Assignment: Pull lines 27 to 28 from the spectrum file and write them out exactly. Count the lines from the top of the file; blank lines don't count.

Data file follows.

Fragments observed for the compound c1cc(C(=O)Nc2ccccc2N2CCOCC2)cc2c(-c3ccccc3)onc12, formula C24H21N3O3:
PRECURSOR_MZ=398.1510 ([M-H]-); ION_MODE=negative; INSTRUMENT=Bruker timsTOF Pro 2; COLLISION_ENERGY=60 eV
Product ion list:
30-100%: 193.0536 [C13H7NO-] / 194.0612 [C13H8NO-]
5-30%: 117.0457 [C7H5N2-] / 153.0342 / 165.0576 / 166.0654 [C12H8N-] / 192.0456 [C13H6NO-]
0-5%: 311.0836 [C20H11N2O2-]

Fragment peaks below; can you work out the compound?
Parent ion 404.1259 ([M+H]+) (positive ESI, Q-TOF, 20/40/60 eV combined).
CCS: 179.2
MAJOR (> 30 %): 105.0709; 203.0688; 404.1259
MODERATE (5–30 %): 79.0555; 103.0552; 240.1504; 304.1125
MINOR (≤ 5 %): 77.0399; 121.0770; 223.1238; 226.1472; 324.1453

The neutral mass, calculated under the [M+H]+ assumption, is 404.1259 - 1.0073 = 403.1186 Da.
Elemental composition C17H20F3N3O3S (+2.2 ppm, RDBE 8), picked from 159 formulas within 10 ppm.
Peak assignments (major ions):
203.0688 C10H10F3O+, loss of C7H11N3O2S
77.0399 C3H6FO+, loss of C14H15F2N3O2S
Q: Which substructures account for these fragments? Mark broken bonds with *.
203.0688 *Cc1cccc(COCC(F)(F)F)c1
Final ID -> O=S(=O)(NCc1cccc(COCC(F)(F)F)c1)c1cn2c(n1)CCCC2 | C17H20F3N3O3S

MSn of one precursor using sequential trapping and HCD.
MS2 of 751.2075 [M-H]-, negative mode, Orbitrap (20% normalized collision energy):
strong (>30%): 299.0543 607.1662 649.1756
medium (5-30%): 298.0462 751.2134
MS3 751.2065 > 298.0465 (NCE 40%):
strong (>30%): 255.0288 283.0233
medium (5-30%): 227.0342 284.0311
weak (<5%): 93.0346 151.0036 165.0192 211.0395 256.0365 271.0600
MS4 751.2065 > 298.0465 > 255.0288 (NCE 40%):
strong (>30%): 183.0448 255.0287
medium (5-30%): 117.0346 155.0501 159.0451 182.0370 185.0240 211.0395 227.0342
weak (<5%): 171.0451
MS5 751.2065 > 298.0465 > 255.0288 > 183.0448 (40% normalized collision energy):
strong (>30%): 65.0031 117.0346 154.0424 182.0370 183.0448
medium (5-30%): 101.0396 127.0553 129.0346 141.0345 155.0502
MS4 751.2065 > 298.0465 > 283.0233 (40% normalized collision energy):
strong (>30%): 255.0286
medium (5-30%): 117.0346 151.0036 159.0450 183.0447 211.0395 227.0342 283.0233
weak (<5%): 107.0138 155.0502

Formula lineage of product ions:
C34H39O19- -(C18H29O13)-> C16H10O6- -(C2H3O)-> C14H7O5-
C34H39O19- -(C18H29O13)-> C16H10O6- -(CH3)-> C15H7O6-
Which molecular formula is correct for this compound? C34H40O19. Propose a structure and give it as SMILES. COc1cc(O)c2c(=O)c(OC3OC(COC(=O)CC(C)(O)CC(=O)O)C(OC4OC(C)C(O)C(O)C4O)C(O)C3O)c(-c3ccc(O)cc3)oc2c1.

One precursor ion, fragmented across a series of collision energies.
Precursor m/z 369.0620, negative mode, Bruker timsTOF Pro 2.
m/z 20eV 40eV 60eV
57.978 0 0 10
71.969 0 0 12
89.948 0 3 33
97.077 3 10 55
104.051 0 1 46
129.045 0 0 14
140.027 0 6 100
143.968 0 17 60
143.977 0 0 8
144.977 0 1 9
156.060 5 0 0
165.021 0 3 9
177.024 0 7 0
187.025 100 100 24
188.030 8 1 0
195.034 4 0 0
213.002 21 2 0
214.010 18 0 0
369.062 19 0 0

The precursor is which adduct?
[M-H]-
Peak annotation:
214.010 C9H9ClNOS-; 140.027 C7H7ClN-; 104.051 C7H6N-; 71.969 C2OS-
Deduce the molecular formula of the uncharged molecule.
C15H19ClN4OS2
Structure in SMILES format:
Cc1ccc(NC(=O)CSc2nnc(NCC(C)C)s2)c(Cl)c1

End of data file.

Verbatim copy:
medium (5-30%): 227.0342 284.0311
weak (<5%): 93.0346 151.0036 165.0192 211.0395 256.0365 271.0600